“They said, ‘You’re going to create another Calais,’ ” he said, referring to squalid encampments in northern France, since demolished, where thousands of migrants waited in mud, cold and misery, hoping to get to England.

So far, it hasn’t turned out that way.

“I don’t feel I’m doing anything contrary to the law,” Mr. Etchegaray said mildly.

“Look, I’m not some kind of radical crazy person,” he continued, noting that most migrants stay a few days then move on.

He even moved a bus stop for low-cost travel services in front of the shelter, to make it easier for migrants to leave. And he went to war with the bus company because its drivers were demanding, illegally, that the Africans produce identity papers.

“We are the only squatters in France supported by City Hall,” Ms. Etcheverry said, grinning.

“That mayor, he’s in deep against the prefect, and visibly against the interior minister,” said Ms. Etcheverry, a law student. “It’s really kind of extraordinary.”

A self-described “radical pro-Basque independence leftist,” she has found herself in political opposition to the 66-year-old center-right mayor before. Not this time.

The migrants come and go at the center all day, most often arriving in inconspicuous cars with traffickers. The local police say the seedy district around the train station in the nearby Spanish border city of Irún has become a hive of trafficking.

One recent day, a group of six young African men with backpacks hurried in single file across a plaza in Irún and down a flight of stairs.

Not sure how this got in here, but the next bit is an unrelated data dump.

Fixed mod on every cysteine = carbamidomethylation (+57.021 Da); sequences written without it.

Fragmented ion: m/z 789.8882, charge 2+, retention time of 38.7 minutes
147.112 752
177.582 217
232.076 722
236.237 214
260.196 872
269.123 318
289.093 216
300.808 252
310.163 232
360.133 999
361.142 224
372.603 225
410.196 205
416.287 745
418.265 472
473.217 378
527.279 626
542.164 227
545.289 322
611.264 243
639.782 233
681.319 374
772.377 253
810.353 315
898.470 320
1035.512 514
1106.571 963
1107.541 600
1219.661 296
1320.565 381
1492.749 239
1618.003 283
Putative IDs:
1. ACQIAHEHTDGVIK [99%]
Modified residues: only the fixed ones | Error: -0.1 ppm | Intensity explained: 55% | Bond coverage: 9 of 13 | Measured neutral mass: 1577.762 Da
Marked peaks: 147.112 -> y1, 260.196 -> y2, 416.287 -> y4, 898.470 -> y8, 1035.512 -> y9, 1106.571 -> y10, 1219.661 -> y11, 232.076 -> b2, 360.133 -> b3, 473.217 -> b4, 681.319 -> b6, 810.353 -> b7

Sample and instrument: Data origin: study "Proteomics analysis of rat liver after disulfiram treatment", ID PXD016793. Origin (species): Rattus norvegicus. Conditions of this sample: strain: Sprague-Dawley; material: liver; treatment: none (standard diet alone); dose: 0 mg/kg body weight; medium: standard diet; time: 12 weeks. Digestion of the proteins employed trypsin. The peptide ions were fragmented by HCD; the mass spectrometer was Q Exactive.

They were bundled into a waiting car that quickly drove off. Watching from the plaza above were several spotters talking furtively into their phones. All of it happened right under the noses of a group of Spanish police officers 20 yards away who did not stir.

French and Spanish officers wait on opposite sides of a bridge crossing the river that separates Spain and France in this corner. The border is open, unless you are a migrant — in which case you might get stopped, checked and sent back.

If the migrants make it to the shelter in Bayonne, however, they have a temporary refuge.

The local police do not enter the courtyard that was converted into the shelter, where a long, low hall is staffed with volunteers and stocked with donations of food and clothing. The young men staying there play scrabble or lie quietly on camp beds, grateful that the worst seems behind them.

“I never want to see the sea again,” said Ibrahima Doumbia, a young Guinean who crossed the Mediterranean by boat. “I had the fright of my life.”

With the arrival of cold weather in the fall, he knew the growing migrant population in Bayonne could no longer stay in one of the city’s main squares, where people had been camping out.

“It was cold and raining,’’ Mr. Etchegaray said. ‘‘We couldn’t leave them there anymore. They were cold, sick and hungry.”

The mayor formed plans for the initiative quickly. “He came directly to the square,” Ms. Etcheverry recalled, adding that she remembered him saying, “I’ll be back in a half-hour.”

When he returned, he led volunteers and migrants to an underground parking lot for the municipal police — a temporary solution until something better could be found.

“He accompanied them, and showed them where the toilets were,’’ Ms. Etcheverry recounted. ‘‘He saw that they were quiet, and that we were just young people helping other young people. But we never imagined that it would end like this, in a center financed by the municipality.”

It is a mayor’s duty, Mr. Etchegaray said.

“The state just doesn’t want to know,’’ he added. ‘‘But me, I’ve got to know. And this was an emergency.”